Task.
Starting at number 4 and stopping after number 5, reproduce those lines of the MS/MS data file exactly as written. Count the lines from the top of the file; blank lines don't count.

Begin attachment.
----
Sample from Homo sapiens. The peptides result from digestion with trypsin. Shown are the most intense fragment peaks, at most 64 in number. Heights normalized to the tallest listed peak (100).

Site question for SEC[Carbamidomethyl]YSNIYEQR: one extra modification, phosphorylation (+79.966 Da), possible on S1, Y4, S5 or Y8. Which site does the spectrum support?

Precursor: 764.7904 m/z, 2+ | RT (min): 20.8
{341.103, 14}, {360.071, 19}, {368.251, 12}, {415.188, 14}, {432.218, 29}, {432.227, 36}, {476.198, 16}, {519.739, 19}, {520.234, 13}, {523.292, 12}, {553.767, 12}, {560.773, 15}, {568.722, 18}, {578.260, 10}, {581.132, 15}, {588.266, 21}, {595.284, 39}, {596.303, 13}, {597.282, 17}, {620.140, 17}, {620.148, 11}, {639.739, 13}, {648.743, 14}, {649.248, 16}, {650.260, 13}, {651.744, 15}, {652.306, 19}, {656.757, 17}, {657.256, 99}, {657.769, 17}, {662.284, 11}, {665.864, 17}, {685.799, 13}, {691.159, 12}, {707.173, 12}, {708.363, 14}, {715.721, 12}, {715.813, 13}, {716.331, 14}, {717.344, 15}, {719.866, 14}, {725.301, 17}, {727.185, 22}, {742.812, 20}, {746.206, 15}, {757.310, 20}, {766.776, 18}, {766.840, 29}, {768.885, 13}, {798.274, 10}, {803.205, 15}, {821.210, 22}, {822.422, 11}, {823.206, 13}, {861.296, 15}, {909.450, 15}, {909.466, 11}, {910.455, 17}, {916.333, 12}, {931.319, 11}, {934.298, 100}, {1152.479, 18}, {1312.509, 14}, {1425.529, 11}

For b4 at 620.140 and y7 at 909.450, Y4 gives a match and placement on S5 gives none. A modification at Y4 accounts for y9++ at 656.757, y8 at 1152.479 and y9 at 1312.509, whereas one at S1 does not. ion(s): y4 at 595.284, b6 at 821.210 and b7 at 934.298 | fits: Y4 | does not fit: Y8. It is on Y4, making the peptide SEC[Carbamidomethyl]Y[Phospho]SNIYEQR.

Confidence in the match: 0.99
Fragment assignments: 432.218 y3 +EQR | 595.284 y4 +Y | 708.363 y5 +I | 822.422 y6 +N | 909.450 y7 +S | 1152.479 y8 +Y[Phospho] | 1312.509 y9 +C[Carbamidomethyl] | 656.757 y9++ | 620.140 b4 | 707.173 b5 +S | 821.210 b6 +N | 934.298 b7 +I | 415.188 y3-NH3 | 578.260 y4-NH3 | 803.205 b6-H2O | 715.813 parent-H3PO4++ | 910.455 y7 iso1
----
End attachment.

{341.103, 14}, {360.071, 19}, {368.251, 12}, {415.188, 14}, {432.218, 29}, {432.227, 36}, {476.198, 16}, {519.739, 19}, {520.234, 13}, {523.292, 12}, {553.767, 12}, {560.773, 15}, {568.722, 18}, {578.260, 10}, {581.132, 15}, {588.266, 21}, {595.284, 39}, {596.303, 13}, {597.282, 17}, {620.140, 17}, {620.148, 11}, {639.739, 13}, {648.743, 14}, {649.248, 16}, {650.260, 13}, {651.744, 15}, {652.306, 19}, {656.757, 17}, {657.256, 99}, {657.769, 17}, {662.284, 11}, {665.864, 17}, {685.799, 13}, {691.159, 12}, {707.173, 12}, {708.363, 14}, {715.721, 12}, {715.813, 13}, {716.331, 14}, {717.344, 15}, {719.866, 14}, {725.301, 17}, {727.185, 22}, {742.812, 20}, {746.206, 15}, {757.310, 20}, {766.776, 18}, {766.840, 29}, {768.885, 13}, {798.274, 10}, {803.205, 15}, {821.210, 22}, {822.422, 11}, {823.206, 13}, {861.296, 15}, {909.450, 15}, {909.466, 11}, {910.455, 17}, {916.333, 12}, {931.319, 11}, {934.298, 100}, {1152.479, 18}, {1312.509, 14}, {1425.529, 11}

For b4 at 620.140 and y7 at 909.450, Y4 gives a match and placement on S5 gives none. A modification at Y4 accounts for y9++ at 656.757, y8 at 1152.479 and y9 at 1312.509, whereas one at S1 does not. ion(s): y4 at 595.284, b6 at 821.210 and b7 at 934.298 | fits: Y4 | does not fit: Y8. It is on Y4, making the peptide SEC[Carbamidomethyl]Y[Phospho]SNIYEQR.